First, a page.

TU Alumnus Dr. Riccardo Frisenda has joined a young nanoscience group at IMDEA, Madrid. A Rubicon grant gives him another two years.
"I choose for the IMDEA Nanoscience Institute because it is a young and dynamic group with a good mix of chemists, experimental and theoretical physicists, all dedicated to nanoscience", said the Italian-national Frisenda over the telephone. "The facilities are nice and new, and the atmosphere is very dynamic. Besides, I liked the idea of going south again after four years in Holland."
Frisenda did his PhD research in Prof. Herre van Zant's group at the Kavli Institute for Nanoscience (Faculty of Applied Sciences). He arrived there from the Sapienza University, Rome in November 2011, where he did his master.
His PhD research was on the determination of the electrical properties of single organic molecules, tethered in between two sharp metallic electrodes. His PhD thesis, published last January, was titled ‘OPE3: a model system for single-molecule transport’.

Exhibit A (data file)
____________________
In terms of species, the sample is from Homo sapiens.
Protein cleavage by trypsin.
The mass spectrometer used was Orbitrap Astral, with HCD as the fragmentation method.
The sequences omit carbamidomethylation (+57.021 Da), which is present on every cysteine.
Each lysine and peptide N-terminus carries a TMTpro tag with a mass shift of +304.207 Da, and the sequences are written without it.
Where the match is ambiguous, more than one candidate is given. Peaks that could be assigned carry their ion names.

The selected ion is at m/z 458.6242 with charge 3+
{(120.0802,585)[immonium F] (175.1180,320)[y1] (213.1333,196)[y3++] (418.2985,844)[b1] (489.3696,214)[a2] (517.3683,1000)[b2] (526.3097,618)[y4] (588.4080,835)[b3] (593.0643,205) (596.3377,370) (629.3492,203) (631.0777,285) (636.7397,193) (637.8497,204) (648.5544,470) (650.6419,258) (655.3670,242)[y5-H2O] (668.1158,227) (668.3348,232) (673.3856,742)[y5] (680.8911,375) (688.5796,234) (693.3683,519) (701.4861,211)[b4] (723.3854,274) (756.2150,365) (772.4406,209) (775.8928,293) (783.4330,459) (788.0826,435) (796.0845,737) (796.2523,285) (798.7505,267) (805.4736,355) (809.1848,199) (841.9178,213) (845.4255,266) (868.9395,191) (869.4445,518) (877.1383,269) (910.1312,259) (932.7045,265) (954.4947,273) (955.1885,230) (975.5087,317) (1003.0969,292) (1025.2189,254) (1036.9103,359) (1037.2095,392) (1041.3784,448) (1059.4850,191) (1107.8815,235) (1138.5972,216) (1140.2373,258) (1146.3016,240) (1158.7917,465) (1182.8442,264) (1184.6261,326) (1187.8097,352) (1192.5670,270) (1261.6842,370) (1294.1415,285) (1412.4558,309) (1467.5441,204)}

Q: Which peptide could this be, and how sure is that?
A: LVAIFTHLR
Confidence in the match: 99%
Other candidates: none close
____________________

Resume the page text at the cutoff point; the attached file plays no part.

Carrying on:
In Madrid, he is focussing on single atom layers of various materials. Graphene is the best-known example of these so-called 2D-materials, but there are dozens more. Each with their own behaviour.
‘Small is different’ is the slogan at IMDEA nanoscience. That quite literally applies to the molybdendisulfide that Frisenda is currently working with.
"In a big piece with ten layers or more, the material is not optically active. But as soon as you peel it down into a single atomic layer, the material starts behaving like a direct band gap semiconductor that is active in the optical range."
That is promising behaviour for ultra-thin solar cells, photo sensors or electronics.
Although the research is all about fundamental quantum mechanics, Frisenda thinks the applications are not too far down the road. "We are close to real world applications. Nanoscience is coming into society."
Thanks to the Rubicon grant, Frisenda can prolong his contract with IMDEA with another two years, making a three year contract in total.